Saturday, February 14, 2009

Thabeet Goes On and On—Basketball's Got Somethin' Brewing

In the last couple of weeks, we've seen Kobe Bryant put 62 points on the New York Knickerbockers. In the process, he broke Michael Jordan's single-game scoring record for the sacred building, the famed Double Nickel. Word of mouth spread fast.

Word of cyberspace spread even faster.

Sensing a shot had been fired across his bow, LeBron James waltzed into the arena several nights later and did something even more impressive. King James chalked up the ever-so-rare, disappearing triple-double—52 points, 11 assists, and 10 rebounds.

And then it was nine rebounds. Whatever.

The point is that Kobe and LBJ used one of the most historic buildings in the National Basketball Association as their personal canvases. They did whatever, whenever because they wanted to (and the Knicks are not so good).

Jump ahead to yesterday.

If you haven't been paying attention to college basketball, now's a pretty good time to start. Not only has the calendar hit mid-February, which means March Madness is looming on the horizon, there is a junior varsity version of one-upmanship brewing in the college ranks.

Blake Griffin of the second-ranked Oklahoma Sooners terrorized the Texas Tech Red Raiders to the melody of 40 points, 23 rebounds, two assists, two steals, and a block against five turnovers plus three fouls . On any other day, we would marvel at Griffin's magnificence.

Unfortunately for Blake, Saturday's round of the developing mano-a-mano for the right to be called college basketball's best player went to Hasheem Thabeet.

I promise you, this is not a typo. This was Thabeet's actual line: 25 points, 20 rebounds, nine blocked shots, and an assist against only a single turnover. The most amazing thing is the man-child blocked nine shots while registering one—ONE—foul.

If I'm a Seton Hall Pirate today, I'm thoroughly embarrassed. The dude blocked nine shots and you couldn't even scratch him for a second foul? Ooof.

Of course, if you've seen either Thabeet or Griffin, you can kinda understand how days like yesterday might happen.

Much like Kobe and LeBron in the NBA, catch either college player on the right night against the wrong team and you stand a good chance of seeing something special. Hasheem and Blake both have the propensity to look like men playing against children.

Not necessarily because of their size (although they both have a good bit of an advantage in that department), but more because of their athleticism and maturity (again, not necessarily physical). For whatever reason, both kids seem to have a firm grip on what they can do—a lot—and what they cannot do—not a ton.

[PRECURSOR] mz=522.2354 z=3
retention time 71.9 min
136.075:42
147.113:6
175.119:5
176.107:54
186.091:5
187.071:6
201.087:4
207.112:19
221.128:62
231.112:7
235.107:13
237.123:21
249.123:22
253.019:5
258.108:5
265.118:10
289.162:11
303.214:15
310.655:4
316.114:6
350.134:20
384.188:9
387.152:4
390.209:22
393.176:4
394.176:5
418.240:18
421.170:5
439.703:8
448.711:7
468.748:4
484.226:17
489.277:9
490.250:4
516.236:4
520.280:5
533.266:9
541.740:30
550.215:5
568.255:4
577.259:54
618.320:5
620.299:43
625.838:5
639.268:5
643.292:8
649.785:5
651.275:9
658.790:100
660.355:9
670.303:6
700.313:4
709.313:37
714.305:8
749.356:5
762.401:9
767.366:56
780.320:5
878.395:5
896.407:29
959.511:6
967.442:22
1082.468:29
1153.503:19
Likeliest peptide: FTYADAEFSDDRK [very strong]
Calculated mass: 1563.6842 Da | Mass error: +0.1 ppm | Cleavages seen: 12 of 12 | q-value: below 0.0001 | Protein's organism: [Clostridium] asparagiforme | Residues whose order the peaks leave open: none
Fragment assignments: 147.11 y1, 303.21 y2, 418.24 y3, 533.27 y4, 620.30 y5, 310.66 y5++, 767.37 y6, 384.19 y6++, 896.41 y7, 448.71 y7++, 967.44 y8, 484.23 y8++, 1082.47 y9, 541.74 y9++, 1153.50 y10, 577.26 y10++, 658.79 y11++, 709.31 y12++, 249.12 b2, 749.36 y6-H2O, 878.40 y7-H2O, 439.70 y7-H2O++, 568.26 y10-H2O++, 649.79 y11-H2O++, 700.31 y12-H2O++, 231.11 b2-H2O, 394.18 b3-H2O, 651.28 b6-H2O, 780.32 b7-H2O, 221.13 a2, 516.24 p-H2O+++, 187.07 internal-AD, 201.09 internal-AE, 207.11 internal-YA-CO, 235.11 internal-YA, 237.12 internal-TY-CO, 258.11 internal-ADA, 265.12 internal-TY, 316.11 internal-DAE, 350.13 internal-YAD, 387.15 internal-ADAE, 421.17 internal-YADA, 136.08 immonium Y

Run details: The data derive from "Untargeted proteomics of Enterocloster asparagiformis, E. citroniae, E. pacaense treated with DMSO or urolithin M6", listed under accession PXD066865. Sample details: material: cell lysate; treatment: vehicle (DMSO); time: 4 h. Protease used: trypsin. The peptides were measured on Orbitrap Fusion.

A friend of mine once said that a man's got to know his limitations. Thabeet and Griffin apparently have a good idea of theirs—of course, it helps when the list isn't too long.

And, remember, this is college basketball.

We've already seen this happen at the next level. Guys like LeBron, Dwight Howard, Ama're Stoudemire, and even Dirk Nowitzki have proven that a new day is dawning in basketball. A day where the sun may eventually be eclipsed by behemoths who possess all the tools of the little water-striders.

Consider LBJ's handles, vision, and sheer athleticism from a 6'9", 250 pound body. Or Howard's leaping ability, dexterity, and coordination from a 6'11", 265 pound kid. Ditto for Ama're, who goes 6'10" and listed at 249.

And lest we forget Dirk's feathery touch and finesse from a seven-footer.

Even more ridiculous is that, arguably, only Dirk has peaked (he'll be 31 in June). Ama're will only be 27 in November. LBJ will be 25 and Howard will be 24 in December.

In case, you're wondering—Griffin will soon turn 20 and Thabeet hits 22 tomorrow.

So, with the possible exception of Nowitzki, the best days have yet to come for all of these guys barring the unforeseen. Even if we lose a couple to injury or the weight of expectations, we can be sure more of these genetic mutants—I mean that as a compliment—are in the pipeline.

I don't know who's making 'em and I don't know where they're coming from, but the future of basketball is theirs.

Charles Darwin would be proud.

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